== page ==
Like this site? Help us to make it better.


Chris Froome case has damaged WADA, claims USADA's Travis Tygart

Man who brought down Lance Armstrong expresses concerns over what he sees as lack of transparency

Travis Tygart, who as CEO of the United States Anti-Doping Agency (USADA) led the investigation that brought down Lance Armstrong, says the Chris Froome salbutamol case has damaged the World Anti-Doping Agency (WADA).

Froome, currently third overall at the Tour de France, was cleared earlier this month in relation to his adverse analytical finding for an excessive amount of the anti-asthma drug salbutamol.

But Tygart harbours reservations about exactly why the case was closed, telling BBC Sport: "The question is whether justice was truly served or did a star get an undeserved break.

"Unfortunately it's another blow to the perceived credibility of the global anti-doping movement."

Tygart described the case as "another shard that has damaged the credibility of Wada" and said that the lack of transparency was unfair on Froome since it put him in a "worst-case scenario" where he not only has a tarnished reputation, but is also viewed as possibly benefiting from favourable treatment.

"You can never un-ring that bell and it's why more answers have to be provided so that people have confidence that he's not just a star who got away with it - that's a natural conclusion," Tygart said.

"Athletes should not be accused or it be inferred that they're not clean until proven through the established process and that didn't happen here and he deserves the benefit of that presumption of innocence."

According to Tygart, since the current rules regarding salbutamol were introduced in 2011, USADA has conducted 75,000 anti-doing controls and has not found “a single athlete” across all sports who exceeded the permitted amount.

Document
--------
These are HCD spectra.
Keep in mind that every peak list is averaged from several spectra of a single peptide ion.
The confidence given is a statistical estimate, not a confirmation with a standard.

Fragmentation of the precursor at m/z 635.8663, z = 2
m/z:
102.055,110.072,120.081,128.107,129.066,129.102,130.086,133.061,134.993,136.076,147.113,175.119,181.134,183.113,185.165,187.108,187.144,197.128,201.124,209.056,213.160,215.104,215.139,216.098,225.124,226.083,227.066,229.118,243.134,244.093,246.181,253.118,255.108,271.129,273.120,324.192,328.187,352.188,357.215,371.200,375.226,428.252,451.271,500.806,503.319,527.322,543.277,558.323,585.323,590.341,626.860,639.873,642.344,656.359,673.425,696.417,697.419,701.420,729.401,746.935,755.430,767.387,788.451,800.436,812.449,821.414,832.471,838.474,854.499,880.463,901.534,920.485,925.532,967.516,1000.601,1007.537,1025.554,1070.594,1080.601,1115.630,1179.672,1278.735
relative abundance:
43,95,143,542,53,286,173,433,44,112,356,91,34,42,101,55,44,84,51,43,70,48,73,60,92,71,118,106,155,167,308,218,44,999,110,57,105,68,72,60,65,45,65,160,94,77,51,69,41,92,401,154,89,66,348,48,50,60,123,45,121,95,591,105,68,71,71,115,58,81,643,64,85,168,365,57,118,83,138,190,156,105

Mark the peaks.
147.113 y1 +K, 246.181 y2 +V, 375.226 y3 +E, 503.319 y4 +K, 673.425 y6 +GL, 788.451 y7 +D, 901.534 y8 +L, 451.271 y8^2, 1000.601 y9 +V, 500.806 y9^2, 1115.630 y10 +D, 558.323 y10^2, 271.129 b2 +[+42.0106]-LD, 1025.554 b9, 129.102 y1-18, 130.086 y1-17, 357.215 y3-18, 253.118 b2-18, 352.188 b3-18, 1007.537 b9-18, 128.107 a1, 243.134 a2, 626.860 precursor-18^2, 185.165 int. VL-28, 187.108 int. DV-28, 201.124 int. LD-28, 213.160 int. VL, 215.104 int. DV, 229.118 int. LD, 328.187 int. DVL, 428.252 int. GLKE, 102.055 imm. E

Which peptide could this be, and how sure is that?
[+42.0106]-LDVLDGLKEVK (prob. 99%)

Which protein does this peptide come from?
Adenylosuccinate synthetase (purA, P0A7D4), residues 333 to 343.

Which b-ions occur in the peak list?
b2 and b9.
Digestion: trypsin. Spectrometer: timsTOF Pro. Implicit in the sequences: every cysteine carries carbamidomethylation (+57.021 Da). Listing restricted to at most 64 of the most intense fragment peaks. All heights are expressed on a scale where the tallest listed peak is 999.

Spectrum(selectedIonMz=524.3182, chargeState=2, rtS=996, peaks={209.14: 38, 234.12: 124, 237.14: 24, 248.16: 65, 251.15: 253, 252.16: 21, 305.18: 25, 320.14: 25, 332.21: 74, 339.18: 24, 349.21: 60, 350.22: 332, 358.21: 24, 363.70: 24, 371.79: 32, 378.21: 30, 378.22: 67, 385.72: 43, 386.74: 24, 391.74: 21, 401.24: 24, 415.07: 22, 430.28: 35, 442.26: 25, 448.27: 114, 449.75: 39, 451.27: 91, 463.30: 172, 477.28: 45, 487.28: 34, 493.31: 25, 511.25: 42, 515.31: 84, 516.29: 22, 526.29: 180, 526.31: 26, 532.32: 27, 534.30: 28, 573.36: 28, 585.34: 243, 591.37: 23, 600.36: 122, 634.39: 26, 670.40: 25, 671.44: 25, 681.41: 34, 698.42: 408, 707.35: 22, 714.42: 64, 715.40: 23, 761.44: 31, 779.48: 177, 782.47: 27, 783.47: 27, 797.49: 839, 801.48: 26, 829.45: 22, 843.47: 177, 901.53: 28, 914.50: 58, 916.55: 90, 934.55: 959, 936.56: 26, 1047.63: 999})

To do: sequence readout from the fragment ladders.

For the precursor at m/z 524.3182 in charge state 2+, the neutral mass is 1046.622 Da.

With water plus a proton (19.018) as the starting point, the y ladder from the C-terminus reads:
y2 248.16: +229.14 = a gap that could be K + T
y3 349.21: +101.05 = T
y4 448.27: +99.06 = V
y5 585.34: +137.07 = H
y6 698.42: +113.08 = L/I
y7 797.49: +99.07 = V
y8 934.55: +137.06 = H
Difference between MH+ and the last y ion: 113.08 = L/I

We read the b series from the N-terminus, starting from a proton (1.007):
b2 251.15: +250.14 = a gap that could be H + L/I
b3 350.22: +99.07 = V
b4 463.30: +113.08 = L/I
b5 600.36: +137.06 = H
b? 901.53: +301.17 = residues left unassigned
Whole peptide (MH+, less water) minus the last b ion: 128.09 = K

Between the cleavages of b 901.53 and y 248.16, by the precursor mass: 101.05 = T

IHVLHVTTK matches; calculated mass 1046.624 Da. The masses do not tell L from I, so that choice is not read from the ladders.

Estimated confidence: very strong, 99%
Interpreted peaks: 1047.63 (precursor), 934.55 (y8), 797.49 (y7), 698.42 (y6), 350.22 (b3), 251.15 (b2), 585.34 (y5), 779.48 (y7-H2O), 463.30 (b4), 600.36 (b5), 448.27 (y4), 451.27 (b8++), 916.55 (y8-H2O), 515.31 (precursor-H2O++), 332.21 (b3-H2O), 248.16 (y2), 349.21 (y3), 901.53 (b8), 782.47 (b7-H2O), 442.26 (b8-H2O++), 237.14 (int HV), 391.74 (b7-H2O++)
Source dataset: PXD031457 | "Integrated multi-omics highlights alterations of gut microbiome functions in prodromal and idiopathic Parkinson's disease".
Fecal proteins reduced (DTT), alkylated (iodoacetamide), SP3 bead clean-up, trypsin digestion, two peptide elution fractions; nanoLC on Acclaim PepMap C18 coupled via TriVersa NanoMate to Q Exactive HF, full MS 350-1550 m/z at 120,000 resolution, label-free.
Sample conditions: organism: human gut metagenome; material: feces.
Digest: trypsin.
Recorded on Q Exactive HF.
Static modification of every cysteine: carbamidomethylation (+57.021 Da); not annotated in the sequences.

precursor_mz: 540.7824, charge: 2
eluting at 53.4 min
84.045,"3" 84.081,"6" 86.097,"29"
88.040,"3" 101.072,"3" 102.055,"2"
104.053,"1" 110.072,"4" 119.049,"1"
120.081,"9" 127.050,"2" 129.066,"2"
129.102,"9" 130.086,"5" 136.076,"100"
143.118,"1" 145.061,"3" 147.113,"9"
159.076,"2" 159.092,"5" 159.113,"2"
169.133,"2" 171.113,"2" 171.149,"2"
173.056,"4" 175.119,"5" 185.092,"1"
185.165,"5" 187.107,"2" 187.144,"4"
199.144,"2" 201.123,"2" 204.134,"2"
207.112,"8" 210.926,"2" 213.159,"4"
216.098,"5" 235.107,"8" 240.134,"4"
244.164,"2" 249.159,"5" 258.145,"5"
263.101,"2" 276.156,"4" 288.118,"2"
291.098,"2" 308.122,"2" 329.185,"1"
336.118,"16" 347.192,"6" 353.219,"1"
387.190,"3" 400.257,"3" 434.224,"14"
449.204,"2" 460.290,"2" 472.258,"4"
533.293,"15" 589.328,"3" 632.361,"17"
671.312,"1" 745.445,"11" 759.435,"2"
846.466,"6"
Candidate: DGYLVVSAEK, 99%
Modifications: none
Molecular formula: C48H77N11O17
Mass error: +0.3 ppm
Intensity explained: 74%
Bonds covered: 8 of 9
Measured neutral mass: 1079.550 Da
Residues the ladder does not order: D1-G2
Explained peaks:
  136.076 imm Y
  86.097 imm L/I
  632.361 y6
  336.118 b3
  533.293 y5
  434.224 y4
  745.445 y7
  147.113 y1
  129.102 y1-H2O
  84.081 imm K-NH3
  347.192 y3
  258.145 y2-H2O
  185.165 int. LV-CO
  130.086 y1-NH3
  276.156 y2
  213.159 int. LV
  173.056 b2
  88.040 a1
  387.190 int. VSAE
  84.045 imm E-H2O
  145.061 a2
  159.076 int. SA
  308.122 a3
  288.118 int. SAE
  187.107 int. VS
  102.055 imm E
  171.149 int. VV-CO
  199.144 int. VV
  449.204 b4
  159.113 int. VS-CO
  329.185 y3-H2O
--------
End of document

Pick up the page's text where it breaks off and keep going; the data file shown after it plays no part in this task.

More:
Froome meanwhile had 19 per cent more than the legal threshold, after adjusting for dehydration.

 75,000 drug tests conducted by Usada since the salbutamol rule was updated in 2011, the organisation did not find "a single athlete" in any sport that exceeded the maximum permitted amount.

WADA however insisted that Tygart’s claims were not reflected by the facts of the case. A spokesman for the organisation told BBC Sport:  "WADA has publicly set out the reasoning for its position on the case of Mr Froome.

“Mr Tygart's assessment appears uninformed, is unconstructive, and, quite frankly is surprising given that USADA has itself previously taken the decision to close a salbutamol case where the athlete exceeded the threshold without a controlled pharmacokinetic study being conducted.

"In leading the fight against doping in sport, WADA is sometimes forced to make difficult decisions related to complex cases that people, who are not in possession of the facts, do not understand or agree with. This is one of those occasions.

“WADA is convinced that, in view of the complex and unique circumstances of Mr Froome's case, the UCI reached a correct and fair outcome," the spokesman added.

Simon has been news editor at since 2009, reporting on 10 editions and counting of pro cycling’s biggest races such as the Tour de France, stories on issues including infrastructure and campaigning, and interviewing some of the biggest names in cycling. A law and languages graduate, published translator and former retail analyst, his background has proved invaluable in reporting on issues as diverse as cycling-related court cases, anti-doping investigations, and the bike industry. He splits his time between London and Cambridge, and loves taking his miniature schnauzer Elodie on adventures in the basket of her Elephant Bike.

Latest Comments